, , 359 - 336 B.C.
is credited with the invention of the sarissa. Phillip drilled his soldiers, who initially detested the new weapon, to use these formidable pikes with two . The tight formation of the phalanx created a "wall of pikes" and the pike was so long that there were fully five rows of them projecting in front of the front rank of men—even if an enemy got past the first row, there were four more to stop him. The back rows bore their pikes angled upwards in readiness, which also deflected incoming arrows. The new tactic was unstoppable, and by the end of Philip's reign the previously fragile northern Greek kingdom of Macedon, once of the Hellenised periphery, controlled the whole of , and .
SH84019. Gold 1/4 , 49i (D34/R28), 101 (same dies), 219, 535 , -, gVF, die wear, small die break near nose, 2.10 g, maximum 9.8 mm, 180o, mint, 345 - 328 B.C.; of Herakles right, wearing scalp headdress knotted at neck; thunderbolt above ΦIΛIΠΠOY, club over bow with string up below; $1500.00 (€1335.00)
, c. 650 - 600 B.C., Rough Irregular "Typeless"
Some sales catalogs describe similar coins as the striated . The roughly parallel lines on the striated appear to be impressed into the "obverse" by lines cut into the anvil. On this coin, it appears the rough irregular "typeless" surface is simply flattened rough pre-strike features from the raw irregular nugget-like "planchet." Based on the apparent wear on the punch, huge numbers of this may have been struck. Very few have survived. This is the first example handled by .SH77378. 1/24 , cf. 7768, 682, I 14 -15, -, -, VF, 0.647 g, maximum 5.7 mm, uncertain mint, 650 - 600 B.C.; flattened rough irregular "typeless" surface; roughly square pyramidal punch with striated sides, divided roughly in half by a raised irregular line, striated sides and the irregular line appear to be the result of wear; very ; $1210.00 (€1076.90)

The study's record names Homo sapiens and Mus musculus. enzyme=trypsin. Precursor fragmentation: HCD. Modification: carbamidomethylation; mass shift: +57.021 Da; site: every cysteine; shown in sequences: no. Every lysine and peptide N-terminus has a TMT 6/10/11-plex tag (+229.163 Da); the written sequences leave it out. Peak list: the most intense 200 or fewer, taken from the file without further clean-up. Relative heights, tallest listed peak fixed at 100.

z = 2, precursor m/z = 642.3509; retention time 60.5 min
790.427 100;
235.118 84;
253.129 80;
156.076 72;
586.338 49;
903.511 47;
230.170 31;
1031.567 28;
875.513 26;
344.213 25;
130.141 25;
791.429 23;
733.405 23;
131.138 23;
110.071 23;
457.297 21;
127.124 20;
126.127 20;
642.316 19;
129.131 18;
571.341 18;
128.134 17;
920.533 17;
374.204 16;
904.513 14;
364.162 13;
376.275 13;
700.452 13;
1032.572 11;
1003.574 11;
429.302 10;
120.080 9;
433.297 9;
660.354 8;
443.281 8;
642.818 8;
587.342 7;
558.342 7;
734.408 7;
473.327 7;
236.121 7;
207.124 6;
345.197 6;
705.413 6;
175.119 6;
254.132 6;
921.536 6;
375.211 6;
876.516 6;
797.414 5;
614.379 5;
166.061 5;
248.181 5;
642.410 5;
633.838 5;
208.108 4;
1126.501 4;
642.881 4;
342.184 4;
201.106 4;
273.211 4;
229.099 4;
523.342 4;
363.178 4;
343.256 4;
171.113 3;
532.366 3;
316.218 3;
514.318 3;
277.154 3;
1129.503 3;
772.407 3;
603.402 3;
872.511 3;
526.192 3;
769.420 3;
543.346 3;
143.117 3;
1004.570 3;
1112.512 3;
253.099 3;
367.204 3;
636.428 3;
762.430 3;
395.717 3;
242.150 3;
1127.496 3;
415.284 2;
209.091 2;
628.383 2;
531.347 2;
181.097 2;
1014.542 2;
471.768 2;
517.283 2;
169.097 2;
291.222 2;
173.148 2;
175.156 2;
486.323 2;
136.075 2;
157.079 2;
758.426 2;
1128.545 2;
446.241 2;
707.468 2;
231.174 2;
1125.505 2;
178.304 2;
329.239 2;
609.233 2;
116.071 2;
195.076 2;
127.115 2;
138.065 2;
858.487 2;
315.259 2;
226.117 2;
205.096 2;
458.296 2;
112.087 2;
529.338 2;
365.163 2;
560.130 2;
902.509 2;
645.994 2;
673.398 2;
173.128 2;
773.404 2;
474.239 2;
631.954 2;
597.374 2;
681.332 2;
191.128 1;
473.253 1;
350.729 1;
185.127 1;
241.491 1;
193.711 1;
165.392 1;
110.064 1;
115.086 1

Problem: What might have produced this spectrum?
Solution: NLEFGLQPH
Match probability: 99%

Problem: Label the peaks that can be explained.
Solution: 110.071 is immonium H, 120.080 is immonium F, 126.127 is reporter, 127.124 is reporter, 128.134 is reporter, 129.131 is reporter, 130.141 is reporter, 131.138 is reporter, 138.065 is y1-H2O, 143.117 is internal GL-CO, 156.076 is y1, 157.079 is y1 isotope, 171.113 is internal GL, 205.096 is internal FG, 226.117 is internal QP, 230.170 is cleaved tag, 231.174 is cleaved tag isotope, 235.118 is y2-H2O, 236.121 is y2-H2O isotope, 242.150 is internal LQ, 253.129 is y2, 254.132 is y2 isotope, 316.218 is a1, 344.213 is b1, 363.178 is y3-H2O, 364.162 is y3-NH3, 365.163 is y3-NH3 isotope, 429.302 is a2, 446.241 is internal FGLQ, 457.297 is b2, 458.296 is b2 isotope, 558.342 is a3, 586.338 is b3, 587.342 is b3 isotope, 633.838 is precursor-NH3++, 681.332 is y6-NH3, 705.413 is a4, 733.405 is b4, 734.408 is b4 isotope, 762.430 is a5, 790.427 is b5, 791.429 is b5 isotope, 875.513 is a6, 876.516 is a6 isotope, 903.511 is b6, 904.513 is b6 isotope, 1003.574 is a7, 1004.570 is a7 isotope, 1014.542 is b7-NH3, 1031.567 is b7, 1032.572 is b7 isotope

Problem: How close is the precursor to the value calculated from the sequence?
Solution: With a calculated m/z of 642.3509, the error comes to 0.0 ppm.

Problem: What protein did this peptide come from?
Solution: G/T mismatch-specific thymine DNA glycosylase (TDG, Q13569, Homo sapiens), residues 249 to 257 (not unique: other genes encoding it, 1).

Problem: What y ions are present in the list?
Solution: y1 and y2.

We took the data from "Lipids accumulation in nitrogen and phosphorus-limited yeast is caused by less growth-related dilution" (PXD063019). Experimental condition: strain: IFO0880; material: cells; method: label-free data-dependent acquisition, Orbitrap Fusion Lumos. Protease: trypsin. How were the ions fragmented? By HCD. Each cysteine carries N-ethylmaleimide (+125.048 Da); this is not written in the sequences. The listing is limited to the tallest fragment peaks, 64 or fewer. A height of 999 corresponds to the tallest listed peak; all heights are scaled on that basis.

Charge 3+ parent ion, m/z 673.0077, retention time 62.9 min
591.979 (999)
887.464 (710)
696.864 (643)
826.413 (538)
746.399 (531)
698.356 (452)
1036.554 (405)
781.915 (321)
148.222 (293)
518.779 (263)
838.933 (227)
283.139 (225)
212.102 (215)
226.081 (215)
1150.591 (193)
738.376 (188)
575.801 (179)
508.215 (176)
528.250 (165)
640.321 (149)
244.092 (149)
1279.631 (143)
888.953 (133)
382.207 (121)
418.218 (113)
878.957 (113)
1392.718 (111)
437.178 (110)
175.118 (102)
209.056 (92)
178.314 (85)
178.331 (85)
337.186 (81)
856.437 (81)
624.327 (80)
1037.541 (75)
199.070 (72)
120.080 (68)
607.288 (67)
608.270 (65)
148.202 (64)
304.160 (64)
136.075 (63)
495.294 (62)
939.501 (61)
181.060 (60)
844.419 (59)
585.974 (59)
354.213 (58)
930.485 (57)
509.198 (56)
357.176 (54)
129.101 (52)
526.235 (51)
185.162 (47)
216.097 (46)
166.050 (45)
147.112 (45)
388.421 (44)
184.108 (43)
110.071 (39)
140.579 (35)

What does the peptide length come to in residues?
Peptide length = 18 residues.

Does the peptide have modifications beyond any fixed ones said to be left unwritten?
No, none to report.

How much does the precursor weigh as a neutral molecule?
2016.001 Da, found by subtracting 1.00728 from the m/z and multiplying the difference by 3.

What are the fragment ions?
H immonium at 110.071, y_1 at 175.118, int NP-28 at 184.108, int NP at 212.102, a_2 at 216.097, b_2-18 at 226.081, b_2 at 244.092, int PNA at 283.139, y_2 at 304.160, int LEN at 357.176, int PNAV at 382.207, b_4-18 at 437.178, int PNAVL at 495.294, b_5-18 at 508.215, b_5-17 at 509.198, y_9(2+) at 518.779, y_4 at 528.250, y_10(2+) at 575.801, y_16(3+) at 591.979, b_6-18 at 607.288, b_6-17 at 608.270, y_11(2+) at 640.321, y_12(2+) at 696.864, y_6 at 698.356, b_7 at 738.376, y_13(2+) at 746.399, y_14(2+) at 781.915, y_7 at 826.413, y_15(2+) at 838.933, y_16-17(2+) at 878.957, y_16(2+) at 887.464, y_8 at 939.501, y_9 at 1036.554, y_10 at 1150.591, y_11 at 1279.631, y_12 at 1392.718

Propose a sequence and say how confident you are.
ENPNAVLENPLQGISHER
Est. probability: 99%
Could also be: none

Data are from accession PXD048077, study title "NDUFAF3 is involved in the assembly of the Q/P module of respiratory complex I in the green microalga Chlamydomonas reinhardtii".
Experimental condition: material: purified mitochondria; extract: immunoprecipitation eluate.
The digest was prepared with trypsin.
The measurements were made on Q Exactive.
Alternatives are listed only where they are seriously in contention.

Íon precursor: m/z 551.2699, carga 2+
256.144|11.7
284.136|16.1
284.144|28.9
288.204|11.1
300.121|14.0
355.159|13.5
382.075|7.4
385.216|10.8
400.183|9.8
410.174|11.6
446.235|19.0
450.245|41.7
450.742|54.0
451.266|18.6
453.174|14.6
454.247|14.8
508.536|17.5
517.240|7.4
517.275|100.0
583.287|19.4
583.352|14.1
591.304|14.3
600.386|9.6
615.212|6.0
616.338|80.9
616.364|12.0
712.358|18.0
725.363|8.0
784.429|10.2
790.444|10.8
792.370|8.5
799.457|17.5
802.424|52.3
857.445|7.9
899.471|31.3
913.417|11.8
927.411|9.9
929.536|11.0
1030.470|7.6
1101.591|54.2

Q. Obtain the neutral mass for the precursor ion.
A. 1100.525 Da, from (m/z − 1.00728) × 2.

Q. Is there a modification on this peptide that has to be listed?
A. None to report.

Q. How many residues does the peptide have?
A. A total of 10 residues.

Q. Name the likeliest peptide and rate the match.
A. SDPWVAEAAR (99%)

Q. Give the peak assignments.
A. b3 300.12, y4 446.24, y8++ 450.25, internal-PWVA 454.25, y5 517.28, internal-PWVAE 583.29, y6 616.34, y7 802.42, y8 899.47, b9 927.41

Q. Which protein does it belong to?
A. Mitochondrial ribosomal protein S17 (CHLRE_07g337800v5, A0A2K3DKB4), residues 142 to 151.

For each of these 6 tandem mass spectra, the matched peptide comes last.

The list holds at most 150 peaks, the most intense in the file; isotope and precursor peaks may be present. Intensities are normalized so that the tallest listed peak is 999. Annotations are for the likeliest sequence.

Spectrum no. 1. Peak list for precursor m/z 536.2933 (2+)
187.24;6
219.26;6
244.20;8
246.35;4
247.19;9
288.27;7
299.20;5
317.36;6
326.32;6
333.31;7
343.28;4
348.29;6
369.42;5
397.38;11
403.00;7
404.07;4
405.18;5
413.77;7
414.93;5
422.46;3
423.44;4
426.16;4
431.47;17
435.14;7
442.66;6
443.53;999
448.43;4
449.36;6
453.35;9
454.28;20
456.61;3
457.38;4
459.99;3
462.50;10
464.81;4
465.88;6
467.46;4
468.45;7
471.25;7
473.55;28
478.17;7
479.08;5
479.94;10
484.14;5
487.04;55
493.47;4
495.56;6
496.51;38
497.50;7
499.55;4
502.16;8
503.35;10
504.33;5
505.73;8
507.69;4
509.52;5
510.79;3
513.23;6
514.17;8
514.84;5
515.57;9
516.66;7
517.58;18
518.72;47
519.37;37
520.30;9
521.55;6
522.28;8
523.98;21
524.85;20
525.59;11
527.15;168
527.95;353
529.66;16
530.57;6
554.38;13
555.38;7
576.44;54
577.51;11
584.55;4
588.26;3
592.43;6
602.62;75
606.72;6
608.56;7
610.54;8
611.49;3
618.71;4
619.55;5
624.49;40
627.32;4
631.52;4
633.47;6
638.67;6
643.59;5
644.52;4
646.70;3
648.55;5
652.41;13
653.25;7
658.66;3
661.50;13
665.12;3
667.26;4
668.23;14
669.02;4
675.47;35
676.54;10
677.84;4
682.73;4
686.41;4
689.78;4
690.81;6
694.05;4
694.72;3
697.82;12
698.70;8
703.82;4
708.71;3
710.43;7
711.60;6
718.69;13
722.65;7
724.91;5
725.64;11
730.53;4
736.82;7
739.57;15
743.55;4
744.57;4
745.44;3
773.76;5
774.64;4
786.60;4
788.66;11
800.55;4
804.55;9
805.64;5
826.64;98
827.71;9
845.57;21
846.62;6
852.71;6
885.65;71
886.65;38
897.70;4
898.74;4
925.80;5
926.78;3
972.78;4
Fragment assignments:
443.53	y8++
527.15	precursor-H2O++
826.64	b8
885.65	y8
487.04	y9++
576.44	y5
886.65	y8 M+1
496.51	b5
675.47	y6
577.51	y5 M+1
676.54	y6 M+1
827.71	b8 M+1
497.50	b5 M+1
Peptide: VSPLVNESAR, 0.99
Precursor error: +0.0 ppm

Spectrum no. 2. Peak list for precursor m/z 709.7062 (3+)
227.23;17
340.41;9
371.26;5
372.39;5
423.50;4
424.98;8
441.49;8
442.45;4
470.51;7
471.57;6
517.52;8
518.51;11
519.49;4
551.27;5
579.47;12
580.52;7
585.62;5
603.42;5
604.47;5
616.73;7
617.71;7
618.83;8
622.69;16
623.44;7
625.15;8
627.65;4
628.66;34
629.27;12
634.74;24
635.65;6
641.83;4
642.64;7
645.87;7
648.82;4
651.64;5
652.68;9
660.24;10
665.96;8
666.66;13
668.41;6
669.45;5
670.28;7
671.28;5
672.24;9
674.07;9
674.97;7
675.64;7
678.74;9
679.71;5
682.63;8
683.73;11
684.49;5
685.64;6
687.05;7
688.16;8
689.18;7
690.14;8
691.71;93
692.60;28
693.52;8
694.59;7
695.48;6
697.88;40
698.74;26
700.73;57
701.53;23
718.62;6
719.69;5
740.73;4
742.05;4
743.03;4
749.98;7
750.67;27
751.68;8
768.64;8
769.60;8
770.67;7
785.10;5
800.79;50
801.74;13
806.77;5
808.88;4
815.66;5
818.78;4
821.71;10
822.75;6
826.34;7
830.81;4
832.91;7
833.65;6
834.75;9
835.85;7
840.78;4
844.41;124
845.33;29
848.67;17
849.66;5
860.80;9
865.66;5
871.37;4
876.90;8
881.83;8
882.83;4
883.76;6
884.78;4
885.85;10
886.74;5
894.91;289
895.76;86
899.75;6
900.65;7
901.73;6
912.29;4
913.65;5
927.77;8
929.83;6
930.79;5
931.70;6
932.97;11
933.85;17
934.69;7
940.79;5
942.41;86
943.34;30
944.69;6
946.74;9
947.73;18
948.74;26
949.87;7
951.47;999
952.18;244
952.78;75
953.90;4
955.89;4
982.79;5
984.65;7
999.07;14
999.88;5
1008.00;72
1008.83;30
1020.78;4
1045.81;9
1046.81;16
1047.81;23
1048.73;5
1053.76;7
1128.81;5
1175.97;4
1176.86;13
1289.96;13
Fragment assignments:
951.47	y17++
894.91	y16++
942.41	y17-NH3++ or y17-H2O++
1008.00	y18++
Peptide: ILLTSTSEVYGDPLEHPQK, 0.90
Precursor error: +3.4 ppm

, c. 650 - 600 B.C., Plain Globular
This is an example of the very earliest form of coinage; a type-less (blank) globule, weighed to a specific , with a simple square punch mark on one side (two or three punch marks on larger denominations). Nine similar pieces were within the famous "Artemision Find" at in 1904.SH79829. 1/12 , 676; 7763; 324; cf. II p. 19, 13 and pl. 1, 11 (striated ); -, VF, 1.141 g, maximum 7.6 mm, 180o, uncertain mint, period of the Artemision Find, c. 650 - 600 B.C.; plain flattened globular surface; roughly square pyramidal punch; $720.00 (€640.80)
, c. 600 - 550 B.C.
The referenced coins are not very similar. It might be more appropriate to describe this coin as unpublished but perhaps the pattern is purely random and it is from the same mint and issue as the or Von Aulock coin.SH76827. 1/24 , cf. 688, 7768, (neither very similar), -, -, I -, -, -, VF, 0.710 g, maximum 6.8 mm, uncertain mint, c. 600 - 550 B.C.; random(?) pattern of shapes and pellets; a roughly square punch with a central pellet surrounded by a random(?) pattern of curved lines; $570.00 (€507.30)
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